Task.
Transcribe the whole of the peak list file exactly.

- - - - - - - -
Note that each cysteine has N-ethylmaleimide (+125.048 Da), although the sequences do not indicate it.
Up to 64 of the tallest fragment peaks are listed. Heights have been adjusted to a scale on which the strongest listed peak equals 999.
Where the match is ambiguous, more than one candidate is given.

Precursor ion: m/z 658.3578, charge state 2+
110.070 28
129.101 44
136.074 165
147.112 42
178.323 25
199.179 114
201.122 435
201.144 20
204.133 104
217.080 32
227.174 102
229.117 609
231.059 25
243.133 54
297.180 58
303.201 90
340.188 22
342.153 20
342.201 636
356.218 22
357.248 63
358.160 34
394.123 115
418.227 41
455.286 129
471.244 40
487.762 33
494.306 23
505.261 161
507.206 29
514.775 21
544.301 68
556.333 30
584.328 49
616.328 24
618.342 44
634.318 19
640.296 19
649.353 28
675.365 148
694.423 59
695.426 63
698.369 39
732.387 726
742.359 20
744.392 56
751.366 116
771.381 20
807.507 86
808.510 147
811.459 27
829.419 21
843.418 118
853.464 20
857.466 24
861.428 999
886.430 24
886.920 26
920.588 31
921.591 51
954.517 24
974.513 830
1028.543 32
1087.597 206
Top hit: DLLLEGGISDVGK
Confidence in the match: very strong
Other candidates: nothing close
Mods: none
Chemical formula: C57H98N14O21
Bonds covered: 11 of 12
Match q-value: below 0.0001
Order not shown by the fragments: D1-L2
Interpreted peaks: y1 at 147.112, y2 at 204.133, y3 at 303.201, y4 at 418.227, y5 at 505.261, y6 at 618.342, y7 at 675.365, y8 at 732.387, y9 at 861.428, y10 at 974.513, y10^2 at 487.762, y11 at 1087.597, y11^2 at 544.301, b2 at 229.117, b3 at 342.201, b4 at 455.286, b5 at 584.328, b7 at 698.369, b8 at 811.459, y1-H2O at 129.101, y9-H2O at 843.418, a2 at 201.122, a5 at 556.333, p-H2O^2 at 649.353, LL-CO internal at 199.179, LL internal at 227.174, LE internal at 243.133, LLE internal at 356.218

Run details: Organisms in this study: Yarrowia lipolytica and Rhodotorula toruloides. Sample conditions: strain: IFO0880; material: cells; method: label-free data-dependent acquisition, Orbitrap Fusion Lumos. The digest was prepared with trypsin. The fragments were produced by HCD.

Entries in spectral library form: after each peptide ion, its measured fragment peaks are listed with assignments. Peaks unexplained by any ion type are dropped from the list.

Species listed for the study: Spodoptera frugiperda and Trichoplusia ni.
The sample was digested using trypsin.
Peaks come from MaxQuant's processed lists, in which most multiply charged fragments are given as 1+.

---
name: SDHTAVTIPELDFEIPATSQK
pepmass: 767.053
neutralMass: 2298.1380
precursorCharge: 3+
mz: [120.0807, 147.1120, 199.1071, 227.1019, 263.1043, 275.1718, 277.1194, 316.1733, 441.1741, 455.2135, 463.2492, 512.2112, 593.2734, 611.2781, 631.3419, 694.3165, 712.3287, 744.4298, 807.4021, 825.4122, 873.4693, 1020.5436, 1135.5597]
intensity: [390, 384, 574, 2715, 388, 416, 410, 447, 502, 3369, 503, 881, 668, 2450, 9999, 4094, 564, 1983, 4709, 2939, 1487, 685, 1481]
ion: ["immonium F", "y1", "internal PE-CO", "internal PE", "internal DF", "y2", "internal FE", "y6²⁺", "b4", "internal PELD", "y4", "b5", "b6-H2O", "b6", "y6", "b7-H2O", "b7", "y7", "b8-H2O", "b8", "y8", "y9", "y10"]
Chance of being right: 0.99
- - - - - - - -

Note that each cysteine has N-ethylmaleimide (+125.048 Da), although the sequences do not indicate it.
Up to 64 of the tallest fragment peaks are listed. Heights have been adjusted to a scale on which the strongest listed peak equals 999.
Where the match is ambiguous, more than one candidate is given.

Precursor ion: m/z 658.3578, charge state 2+
110.070 28
129.101 44
136.074 165
147.112 42
178.323 25
199.179 114
201.122 435
201.144 20
204.133 104
217.080 32
227.174 102
229.117 609
231.059 25
243.133 54
297.180 58
303.201 90
340.188 22
342.153 20
342.201 636
356.218 22
357.248 63
358.160 34
394.123 115
418.227 41
455.286 129
471.244 40
487.762 33
494.306 23
505.261 161
507.206 29
514.775 21
544.301 68
556.333 30
584.328 49
616.328 24
618.342 44
634.318 19
640.296 19
649.353 28
675.365 148
694.423 59
695.426 63
698.369 39
732.387 726
742.359 20
744.392 56
751.366 116
771.381 20
807.507 86
808.510 147
811.459 27
829.419 21
843.418 118
853.464 20
857.466 24
861.428 999
886.430 24
886.920 26
920.588 31
921.591 51
954.517 24
974.513 830
1028.543 32
1087.597 206
Top hit: DLLLEGGISDVGK
Confidence in the match: very strong
Other candidates: nothing close
Mods: none
Chemical formula: C57H98N14O21
Bonds covered: 11 of 12
Match q-value: below 0.0001
Order not shown by the fragments: D1-L2
Interpreted peaks: y1 at 147.112, y2 at 204.133, y3 at 303.201, y4 at 418.227, y5 at 505.261, y6 at 618.342, y7 at 675.365, y8 at 732.387, y9 at 861.428, y10 at 974.513, y10^2 at 487.762, y11 at 1087.597, y11^2 at 544.301, b2 at 229.117, b3 at 342.201, b4 at 455.286, b5 at 584.328, b7 at 698.369, b8 at 811.459, y1-H2O at 129.101, y9-H2O at 843.418, a2 at 201.122, a5 at 556.333, p-H2O^2 at 649.353, LL-CO internal at 199.179, LL internal at 227.174, LE internal at 243.133, LLE internal at 356.218

Run details: Organisms in this study: Yarrowia lipolytica and Rhodotorula toruloides. Sample conditions: strain: IFO0880; material: cells; method: label-free data-dependent acquisition, Orbitrap Fusion Lumos. The digest was prepared with trypsin. The fragments were produced by HCD.

Entries in spectral library form: after each peptide ion, its measured fragment peaks are listed with assignments. Peaks unexplained by any ion type are dropped from the list.

Species listed for the study: Spodoptera frugiperda and Trichoplusia ni.
The sample was digested using trypsin.
Peaks come from MaxQuant's processed lists, in which most multiply charged fragments are given as 1+.

---
name: SDHTAVTIPELDFEIPATSQK
pepmass: 767.053
neutralMass: 2298.1380
precursorCharge: 3+
mz: [120.0807, 147.1120, 199.1071, 227.1019, 263.1043, 275.1718, 277.1194, 316.1733, 441.1741, 455.2135, 463.2492, 512.2112, 593.2734, 611.2781, 631.3419, 694.3165, 712.3287, 744.4298, 807.4021, 825.4122, 873.4693, 1020.5436, 1135.5597]
intensity: [390, 384, 574, 2715, 388, 416, 410, 447, 502, 3369, 503, 881, 668, 2450, 9999, 4094, 564, 1983, 4709, 2939, 1487, 685, 1481]
ion: ["immonium F", "y1", "internal PE-CO", "internal PE", "internal DF", "y2", "internal FE", "y6²⁺", "b4", "internal PELD", "y4", "b5", "b6-H2O", "b6", "y6", "b7-H2O", "b7", "y7", "b8-H2O", "b8", "y8", "y9", "y10"]
Chance of being right: 0.99